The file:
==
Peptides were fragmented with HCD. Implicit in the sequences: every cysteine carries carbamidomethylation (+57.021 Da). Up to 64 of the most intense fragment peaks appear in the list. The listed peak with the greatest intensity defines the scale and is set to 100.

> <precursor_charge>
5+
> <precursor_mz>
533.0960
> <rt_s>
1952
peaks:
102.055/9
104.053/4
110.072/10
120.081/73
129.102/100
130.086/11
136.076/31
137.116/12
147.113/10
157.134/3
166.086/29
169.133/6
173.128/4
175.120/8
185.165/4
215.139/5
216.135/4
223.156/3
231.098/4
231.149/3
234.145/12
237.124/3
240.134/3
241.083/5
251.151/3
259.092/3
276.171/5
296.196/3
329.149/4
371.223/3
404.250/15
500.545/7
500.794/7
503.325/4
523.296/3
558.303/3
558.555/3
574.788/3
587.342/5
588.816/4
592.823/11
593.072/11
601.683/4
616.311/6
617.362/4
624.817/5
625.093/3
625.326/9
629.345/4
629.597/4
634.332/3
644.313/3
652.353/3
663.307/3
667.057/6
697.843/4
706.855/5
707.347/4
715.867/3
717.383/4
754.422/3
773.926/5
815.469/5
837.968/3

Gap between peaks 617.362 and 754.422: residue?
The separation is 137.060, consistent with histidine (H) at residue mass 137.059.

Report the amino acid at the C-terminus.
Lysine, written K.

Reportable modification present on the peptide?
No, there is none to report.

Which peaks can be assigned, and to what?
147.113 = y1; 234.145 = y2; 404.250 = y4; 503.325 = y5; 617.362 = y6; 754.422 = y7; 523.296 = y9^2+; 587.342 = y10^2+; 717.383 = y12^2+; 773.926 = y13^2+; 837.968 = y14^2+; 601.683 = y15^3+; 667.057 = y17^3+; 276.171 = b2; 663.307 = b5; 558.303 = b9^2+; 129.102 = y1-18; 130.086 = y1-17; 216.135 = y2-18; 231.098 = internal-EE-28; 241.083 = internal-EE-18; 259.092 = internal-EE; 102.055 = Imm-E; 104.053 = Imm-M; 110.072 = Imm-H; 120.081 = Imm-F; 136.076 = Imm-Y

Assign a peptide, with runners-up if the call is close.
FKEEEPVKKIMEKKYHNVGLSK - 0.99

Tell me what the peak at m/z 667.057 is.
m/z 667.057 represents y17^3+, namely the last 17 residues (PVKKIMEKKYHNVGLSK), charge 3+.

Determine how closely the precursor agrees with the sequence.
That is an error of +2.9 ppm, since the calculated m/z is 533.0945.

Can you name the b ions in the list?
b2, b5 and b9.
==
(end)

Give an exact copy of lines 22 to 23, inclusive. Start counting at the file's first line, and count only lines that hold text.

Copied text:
175.120/8
185.165/4